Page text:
And I thought my G1000 was something in 2006.
Yes, a well written article with a very informative video embedded. This could have saved Patrick Stewart and, perhaps, many more where the pilot falls over and is no longer capable of effective flight activity. Not a product to "replace" the pilot, but a useful backup system. Now, could a similar system prevent the Asiana 214 flop at SFO? Time will tell!!
bbabis 3
I believe you mean Payne Stewart and yes it probably would have since this system can also do an emergency descent. There are plenty of instances that this system could have helped with if it had been around but now we'll soon learn what it can do.
Innovative invention.nice.
SmokedChops 1
very cool - like most emergency safety features, you hope you will never need it, but be grateful it is there when you hit the "Oh Sh.t" button on the panel. This type of safety feature most certainly would have been beneficial in preventing the loss of Payne Stewart's aircraft, unfortunately the occupants most likely would have still perished due to exposure and hypoxia. Hat tip to the engineers at Garmin for working on this.
benibaz 1
Does Autoland unlock the cabin door to allow entry to the cockpit for a passenger to activate the system or monitor the PFD/MFD's?
LMFAO after reading the thread starting from Chris B.

Viv, Jim and BT - you all called it correctly!!!!
I wonder if this could be designed to override the MCAS in a 737.
bbabis 1
I've got an opportunity to take an Autoland demo ride in the M600SLS next week. I hope it works out and if it does I will post my observations on this squawk or a new one.
Ivan Cholakov 1
I wonder what happened with Diamond's autoland system
Isn't this needed more in small private planes where it seems to happen more often?
W6cz 1
(“Your aircraft ID is N60HL”)

It would be better if it said November Six One Hotel Lima.
Greg Mermel 3
But "November Six Zero Hotel Lima" would be correct.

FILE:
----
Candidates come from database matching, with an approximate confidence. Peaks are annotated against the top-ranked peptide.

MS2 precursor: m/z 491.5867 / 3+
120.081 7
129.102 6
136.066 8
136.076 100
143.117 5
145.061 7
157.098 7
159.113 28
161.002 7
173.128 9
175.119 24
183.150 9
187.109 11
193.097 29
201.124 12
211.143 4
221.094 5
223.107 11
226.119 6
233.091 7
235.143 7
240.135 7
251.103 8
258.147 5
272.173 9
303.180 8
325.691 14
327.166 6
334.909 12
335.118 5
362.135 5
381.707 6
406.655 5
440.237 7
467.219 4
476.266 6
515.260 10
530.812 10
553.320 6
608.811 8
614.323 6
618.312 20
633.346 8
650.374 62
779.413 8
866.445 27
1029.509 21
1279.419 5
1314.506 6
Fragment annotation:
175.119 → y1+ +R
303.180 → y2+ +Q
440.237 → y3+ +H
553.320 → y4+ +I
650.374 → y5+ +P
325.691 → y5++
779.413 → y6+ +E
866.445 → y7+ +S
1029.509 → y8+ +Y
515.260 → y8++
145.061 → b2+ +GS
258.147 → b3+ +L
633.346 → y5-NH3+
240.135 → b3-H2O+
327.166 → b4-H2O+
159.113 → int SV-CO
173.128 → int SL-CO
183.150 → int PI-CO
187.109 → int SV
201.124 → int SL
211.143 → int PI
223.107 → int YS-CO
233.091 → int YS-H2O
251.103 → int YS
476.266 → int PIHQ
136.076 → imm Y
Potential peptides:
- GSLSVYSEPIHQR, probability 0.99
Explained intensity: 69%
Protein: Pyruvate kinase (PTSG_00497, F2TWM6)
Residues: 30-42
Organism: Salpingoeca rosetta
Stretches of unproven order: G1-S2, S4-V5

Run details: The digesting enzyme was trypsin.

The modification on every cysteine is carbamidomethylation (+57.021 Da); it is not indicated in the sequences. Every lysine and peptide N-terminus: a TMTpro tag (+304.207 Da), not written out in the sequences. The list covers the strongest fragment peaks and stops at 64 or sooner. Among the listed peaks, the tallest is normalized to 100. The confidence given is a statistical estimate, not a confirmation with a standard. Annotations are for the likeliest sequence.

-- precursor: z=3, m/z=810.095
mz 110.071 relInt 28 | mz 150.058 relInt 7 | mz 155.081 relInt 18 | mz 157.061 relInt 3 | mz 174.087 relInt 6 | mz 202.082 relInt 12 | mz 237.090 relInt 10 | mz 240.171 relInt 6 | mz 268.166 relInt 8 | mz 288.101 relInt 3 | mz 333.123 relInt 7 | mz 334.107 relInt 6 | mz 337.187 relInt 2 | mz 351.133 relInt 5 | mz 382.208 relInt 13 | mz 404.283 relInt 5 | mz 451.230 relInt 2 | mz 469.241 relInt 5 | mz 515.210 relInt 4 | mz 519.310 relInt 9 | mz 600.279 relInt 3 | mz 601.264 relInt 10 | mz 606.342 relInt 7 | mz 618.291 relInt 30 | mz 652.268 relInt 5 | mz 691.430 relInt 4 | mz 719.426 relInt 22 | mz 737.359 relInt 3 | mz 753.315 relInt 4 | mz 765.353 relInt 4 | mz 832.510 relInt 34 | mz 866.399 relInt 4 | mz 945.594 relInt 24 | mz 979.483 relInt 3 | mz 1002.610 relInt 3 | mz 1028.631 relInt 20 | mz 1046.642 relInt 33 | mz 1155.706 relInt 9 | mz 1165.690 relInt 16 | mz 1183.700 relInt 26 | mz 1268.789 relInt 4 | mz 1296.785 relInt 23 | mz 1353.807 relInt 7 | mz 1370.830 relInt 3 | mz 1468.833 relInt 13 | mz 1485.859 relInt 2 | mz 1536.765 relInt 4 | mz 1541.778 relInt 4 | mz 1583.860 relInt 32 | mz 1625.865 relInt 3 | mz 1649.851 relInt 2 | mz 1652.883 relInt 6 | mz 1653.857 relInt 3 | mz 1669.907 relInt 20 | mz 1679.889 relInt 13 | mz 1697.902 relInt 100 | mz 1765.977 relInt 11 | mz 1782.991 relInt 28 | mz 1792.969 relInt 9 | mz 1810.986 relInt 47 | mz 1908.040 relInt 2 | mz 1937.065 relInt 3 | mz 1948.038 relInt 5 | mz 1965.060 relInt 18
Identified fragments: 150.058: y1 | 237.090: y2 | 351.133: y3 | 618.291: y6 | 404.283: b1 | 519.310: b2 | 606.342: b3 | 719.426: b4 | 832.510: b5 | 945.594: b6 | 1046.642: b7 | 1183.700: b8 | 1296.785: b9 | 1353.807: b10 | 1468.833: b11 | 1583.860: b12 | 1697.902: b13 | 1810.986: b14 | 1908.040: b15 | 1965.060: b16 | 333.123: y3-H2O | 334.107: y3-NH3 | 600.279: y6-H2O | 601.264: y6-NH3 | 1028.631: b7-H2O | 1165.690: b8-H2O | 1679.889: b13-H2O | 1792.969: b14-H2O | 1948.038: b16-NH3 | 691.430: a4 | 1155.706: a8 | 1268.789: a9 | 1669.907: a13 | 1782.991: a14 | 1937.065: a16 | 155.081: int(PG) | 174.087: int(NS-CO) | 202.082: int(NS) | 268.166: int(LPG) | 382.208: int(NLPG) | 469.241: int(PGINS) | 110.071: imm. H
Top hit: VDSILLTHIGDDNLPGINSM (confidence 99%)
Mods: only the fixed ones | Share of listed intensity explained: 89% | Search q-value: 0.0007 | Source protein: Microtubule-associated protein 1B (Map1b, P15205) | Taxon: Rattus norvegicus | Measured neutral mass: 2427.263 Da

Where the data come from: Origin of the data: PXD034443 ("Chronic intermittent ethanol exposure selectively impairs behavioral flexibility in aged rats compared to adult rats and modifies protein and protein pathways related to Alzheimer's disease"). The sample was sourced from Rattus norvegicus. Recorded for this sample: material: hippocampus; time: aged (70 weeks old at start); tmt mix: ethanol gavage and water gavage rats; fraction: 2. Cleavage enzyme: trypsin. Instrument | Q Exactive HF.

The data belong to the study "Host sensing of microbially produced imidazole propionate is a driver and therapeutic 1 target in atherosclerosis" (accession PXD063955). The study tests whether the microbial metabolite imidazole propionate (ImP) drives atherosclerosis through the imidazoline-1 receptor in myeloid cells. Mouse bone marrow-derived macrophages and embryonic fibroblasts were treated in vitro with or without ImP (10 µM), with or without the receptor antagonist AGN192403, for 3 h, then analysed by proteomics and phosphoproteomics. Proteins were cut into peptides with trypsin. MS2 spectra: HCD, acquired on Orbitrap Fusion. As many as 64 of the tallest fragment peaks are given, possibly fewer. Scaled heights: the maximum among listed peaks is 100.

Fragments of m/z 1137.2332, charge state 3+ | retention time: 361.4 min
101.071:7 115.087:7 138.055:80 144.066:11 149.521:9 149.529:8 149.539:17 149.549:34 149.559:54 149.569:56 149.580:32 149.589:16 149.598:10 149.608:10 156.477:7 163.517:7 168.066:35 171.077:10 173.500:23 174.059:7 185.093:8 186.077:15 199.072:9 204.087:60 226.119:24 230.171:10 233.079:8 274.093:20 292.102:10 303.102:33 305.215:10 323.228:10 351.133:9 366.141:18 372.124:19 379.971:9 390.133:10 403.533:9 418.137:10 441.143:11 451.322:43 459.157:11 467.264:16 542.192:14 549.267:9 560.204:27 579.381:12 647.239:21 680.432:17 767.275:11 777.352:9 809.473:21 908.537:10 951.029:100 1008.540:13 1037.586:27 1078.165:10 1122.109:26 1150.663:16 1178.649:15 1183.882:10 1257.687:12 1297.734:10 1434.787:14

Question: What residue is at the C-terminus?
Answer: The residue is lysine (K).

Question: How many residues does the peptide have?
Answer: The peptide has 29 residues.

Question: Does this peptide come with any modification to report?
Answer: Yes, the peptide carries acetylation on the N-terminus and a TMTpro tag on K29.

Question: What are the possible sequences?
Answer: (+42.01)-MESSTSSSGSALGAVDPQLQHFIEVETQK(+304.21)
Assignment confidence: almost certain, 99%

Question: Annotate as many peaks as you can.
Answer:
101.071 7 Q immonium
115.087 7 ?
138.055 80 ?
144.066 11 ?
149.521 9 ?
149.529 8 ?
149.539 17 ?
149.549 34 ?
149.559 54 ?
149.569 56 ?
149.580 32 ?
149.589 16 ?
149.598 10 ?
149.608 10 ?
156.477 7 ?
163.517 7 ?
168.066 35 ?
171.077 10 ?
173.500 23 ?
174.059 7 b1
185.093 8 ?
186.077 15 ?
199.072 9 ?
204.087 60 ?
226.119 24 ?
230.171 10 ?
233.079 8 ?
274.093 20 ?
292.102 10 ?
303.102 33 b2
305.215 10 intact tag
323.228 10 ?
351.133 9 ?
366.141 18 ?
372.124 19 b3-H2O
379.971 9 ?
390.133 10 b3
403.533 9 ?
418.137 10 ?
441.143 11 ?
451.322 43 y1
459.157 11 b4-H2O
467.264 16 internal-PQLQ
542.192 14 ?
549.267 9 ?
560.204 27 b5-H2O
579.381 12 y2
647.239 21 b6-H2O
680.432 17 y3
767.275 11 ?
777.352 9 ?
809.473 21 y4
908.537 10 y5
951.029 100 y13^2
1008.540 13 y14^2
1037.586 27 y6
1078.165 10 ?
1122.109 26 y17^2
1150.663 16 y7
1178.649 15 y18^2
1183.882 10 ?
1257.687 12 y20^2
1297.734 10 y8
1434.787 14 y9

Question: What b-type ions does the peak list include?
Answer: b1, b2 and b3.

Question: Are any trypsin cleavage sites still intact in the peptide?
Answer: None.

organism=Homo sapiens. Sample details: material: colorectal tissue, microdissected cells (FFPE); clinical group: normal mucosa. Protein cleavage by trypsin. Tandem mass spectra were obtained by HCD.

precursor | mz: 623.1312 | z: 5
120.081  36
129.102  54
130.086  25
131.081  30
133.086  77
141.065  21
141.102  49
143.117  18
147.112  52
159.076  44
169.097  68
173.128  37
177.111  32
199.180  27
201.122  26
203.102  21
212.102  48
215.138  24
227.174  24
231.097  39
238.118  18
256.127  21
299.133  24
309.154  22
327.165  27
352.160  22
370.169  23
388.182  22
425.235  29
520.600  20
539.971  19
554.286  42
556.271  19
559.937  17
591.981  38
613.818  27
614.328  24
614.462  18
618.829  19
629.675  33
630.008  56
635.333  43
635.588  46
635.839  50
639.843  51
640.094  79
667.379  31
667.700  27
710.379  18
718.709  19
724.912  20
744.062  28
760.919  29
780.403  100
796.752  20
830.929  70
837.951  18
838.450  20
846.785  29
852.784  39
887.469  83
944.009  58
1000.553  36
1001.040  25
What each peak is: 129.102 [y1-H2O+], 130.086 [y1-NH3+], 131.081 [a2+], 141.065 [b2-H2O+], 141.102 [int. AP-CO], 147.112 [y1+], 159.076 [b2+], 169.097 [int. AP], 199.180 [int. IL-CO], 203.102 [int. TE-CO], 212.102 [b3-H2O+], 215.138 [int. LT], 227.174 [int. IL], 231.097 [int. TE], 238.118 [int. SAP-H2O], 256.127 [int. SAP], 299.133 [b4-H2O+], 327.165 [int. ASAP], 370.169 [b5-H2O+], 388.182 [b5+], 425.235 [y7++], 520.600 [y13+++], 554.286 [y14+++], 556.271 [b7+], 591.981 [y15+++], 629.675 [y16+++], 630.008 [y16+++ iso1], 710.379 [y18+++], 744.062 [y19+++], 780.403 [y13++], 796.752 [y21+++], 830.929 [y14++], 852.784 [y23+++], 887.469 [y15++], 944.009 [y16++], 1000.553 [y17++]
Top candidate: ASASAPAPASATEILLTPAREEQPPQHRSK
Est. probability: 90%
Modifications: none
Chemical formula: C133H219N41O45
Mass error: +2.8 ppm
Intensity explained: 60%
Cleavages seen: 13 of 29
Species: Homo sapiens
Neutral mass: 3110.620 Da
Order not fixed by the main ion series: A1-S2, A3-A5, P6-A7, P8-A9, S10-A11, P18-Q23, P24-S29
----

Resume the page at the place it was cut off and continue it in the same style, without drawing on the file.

lvenable 2
Where's the One?
W6cz 1

But you get the idea
joel wiley 1
If you plug in the wrong code, does the wrong aircraft declare the emergency and autoland? Would that be pilot or programmer error?
rbt schaffer 1
When this system develops amnesia like MCAS just did, takes over and lands in downtown somewhere, then bye bye Garmin..... Be sure to put an OFF switch on that thing.
One of first things to learn as a pilot with an auto mated or computer driven system is how to shut it down. Usually there are multiple ways. The Max pilots apparantly were not informed according to the reporting.
bbabis 1
Please read the article before commenting.
Jame Meer 0
Garmin’s announcement has the potential to make General Aviation 2 orders of magnitude safer. In reviewing NTSB records of accidents, the aircraft has been the cause of the accident only 3% of the time, with the pilot responsible 97% of the time. This potEntially makes the GA equipped aircraft as safe as Part 121 aircraft.
David Tsai 1
It's even better in that a passenger just has to push one button. I don't know whether I would remember how to set up the ILS in a 737 in an emergency.
Chris B -4
Wonder if it squawks 7700...... It probably does. ATC would appreciate that was well.
Ben Thurston 3
In a word, yes.
Viv Pike 3
Did you read the article?
Jim Myers 5
It's too hard to actually READ. Making uninformed, incoherent, inane comments is all the mental energy that some can muster.
Chris B -3
I did. Its a horrible font choice that makes reading unnecessarily unlikable.
Dav5049915 4
Horrible font choice? Are you reading it on a potato?
btweston 3
Hmm. So you didn’t read it, right?
patrick baker -6
put your trust and faith into this at your peril. Give me a high time grey-haired pilot, male or female every single time, if you wish to have a noneventful flight.
bbabis 4
Non-eventful flights are not guaranteed by any pilot particularly if that pilot has a medical emergency. Even if the pilot remains semi-conscious he/she could monitor the approach.
masonite 3
And what if that high time, gray haired pilot has a heart attack or a brain aneurysm? This isn't for everyday use. It's for emergencies.
wingbolt 0
Spend sometime on the NTSB website and you will answer your own question.
masonite 1
I don't have a question. It was rhetorical.
It's a safety feature, they better be giving them away for free.

Because we wouldn't want to have a double standard, now would we.
George Cottay 4
"Piper Aircraft will make the system (branded Halo) standard in the new M600 SLS version of its single-engine turboprop."
Torsten Hoff 2
You mean like optional AOA indicators and disagree lights?